Identification Of Protein Vaccine Candidates Using Comprehensive Proteomic Analysis Strategies
ARIZONA UNIV TUCSON DEPT OF BIOCHEMISTRY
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Presented in this dissertation are proteomic analysis studies focused on identifying proteins to be used as vaccine candidates against Coccidioidomycosis, a potentially fatal human pulmonary disease caused by inhalation of a spore from the soil-dwelling pathogenic fungi Coccidioides posadasii and C. immitis. A method of tandem mass spectrometry data analysis using dual protein sequence search algorithms for increasing the total protein identifications from an analysis is described. This method was utilized in a comprehensive proteomic analysis of cell walls isolated from the dimorphic fungal pathogen C. posadasii. A strategy of tandem mass spectrometry-based protein identification coupled with bioinformatic sequence analysis was used to produce a list of protein vaccine candidates for further testing. A differential proteome analysis using stable isotope protein labeling was undertaken to identify vaccine candidate proteins that are more highly expressed in the spherule, or pathogenic phase, of C. posadasii. The results of these analyses are 9 previously undescribed protein vaccine candidates isolated from spherule cell walls that have sequence indications of extracellular association such as GPI anchors and N-terminal signal sequences and antigen potential based on homology to known antigenic or secreted proteins. An additional 14 proteins identified from spherule cell walls are potential vaccine candidates based on extracellular sequence predictions without any indications of antigenic potential. The stable isotope labeling study has identified 3 more proteins that are preferentially expressed in spherules and exhibit antigenic potential based on extracellular localization or homology to known antigenic proteins. Additionally, there were 5 unknown function proteins identified by stable isotope labeling that are more highly expressed in spherules that may be good vaccine candidates but cannot be identified or localized by sequence analysis.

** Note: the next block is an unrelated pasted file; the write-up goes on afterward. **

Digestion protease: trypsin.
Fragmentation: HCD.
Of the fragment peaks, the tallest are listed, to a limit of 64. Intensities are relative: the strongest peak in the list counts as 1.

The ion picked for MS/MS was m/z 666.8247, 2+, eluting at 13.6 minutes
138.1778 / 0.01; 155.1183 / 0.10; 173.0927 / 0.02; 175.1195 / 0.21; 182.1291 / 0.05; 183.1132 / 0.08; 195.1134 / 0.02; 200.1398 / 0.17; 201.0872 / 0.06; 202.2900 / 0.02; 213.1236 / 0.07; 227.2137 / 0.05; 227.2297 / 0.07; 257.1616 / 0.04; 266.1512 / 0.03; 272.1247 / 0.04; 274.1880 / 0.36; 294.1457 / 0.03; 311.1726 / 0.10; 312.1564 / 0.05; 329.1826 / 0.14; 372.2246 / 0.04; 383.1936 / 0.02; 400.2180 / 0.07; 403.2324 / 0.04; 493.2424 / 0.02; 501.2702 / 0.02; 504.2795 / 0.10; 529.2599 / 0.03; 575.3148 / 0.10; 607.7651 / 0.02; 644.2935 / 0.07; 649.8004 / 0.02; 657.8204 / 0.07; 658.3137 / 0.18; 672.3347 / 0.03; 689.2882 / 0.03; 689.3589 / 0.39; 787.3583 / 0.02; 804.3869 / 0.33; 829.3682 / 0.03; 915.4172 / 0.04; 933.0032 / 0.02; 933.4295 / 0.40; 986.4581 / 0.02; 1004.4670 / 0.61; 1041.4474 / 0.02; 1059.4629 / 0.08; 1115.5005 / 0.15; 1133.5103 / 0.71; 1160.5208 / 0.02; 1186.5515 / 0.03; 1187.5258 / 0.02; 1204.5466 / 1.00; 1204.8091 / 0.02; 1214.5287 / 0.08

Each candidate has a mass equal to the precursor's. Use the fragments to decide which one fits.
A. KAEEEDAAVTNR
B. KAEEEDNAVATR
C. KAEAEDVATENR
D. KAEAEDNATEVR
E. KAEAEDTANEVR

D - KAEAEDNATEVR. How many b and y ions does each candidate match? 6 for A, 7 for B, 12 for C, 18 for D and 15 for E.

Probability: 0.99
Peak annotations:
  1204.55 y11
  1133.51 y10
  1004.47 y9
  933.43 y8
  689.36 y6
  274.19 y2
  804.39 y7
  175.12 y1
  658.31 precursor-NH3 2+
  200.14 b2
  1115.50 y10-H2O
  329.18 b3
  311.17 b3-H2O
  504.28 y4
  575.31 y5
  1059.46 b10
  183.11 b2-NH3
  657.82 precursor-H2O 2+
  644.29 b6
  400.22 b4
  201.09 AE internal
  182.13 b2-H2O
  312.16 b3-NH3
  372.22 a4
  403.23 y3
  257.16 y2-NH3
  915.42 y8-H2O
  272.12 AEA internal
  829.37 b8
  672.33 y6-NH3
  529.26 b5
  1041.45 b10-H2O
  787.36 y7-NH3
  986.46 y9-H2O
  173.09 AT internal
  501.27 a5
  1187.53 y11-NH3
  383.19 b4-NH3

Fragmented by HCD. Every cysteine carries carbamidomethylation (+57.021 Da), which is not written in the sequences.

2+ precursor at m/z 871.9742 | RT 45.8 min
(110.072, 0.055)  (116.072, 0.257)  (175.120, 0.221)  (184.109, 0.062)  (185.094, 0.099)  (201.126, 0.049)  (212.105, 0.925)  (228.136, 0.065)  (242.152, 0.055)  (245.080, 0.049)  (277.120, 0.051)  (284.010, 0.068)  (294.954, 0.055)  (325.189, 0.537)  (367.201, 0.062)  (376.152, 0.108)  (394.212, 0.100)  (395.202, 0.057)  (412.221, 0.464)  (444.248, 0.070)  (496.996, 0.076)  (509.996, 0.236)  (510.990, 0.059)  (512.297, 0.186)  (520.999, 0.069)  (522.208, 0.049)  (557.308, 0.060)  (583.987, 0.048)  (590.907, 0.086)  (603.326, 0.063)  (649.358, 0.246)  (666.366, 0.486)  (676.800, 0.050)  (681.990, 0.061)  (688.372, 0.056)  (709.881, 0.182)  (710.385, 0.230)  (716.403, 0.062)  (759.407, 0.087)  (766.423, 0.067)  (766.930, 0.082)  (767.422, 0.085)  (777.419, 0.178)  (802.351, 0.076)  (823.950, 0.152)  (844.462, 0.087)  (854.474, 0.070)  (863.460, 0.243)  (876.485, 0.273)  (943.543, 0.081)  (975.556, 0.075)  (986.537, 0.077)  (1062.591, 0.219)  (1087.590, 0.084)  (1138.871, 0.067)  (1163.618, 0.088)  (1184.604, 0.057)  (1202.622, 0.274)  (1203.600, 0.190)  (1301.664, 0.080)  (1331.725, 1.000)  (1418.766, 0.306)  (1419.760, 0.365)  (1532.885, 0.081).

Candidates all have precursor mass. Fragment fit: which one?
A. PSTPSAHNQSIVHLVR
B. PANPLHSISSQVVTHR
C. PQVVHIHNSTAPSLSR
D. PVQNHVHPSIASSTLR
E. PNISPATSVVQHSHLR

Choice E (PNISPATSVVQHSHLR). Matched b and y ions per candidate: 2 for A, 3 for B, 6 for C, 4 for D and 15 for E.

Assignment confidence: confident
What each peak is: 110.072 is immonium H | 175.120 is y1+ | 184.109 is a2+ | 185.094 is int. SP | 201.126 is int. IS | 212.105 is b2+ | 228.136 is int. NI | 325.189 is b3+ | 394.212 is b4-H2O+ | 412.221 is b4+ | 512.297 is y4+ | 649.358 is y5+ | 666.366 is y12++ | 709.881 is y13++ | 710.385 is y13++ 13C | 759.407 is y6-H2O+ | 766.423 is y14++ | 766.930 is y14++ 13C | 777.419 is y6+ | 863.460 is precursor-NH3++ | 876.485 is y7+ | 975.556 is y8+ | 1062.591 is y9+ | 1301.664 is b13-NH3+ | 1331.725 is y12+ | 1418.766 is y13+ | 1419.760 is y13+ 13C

- Medicine and Medical Research